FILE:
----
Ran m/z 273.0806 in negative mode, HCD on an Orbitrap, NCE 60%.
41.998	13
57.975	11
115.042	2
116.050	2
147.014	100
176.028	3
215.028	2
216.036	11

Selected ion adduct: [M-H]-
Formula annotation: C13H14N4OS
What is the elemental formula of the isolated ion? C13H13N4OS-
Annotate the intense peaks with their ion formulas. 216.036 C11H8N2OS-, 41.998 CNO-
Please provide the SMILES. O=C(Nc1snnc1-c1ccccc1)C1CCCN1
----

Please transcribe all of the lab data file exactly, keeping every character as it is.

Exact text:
Ran m/z 273.0806 in negative mode, HCD on an Orbitrap, NCE 60%.
41.998	13
57.975	11
115.042	2
116.050	2
147.014	100
176.028	3
215.028	2
216.036	11

Selected ion adduct: [M-H]-
Formula annotation: C13H14N4OS
What is the elemental formula of the isolated ion? C13H13N4OS-
Annotate the intense peaks with their ion formulas. 216.036 C11H8N2OS-, 41.998 CNO-
Please provide the SMILES. O=C(Nc1snnc1-c1ccccc1)C1CCCN1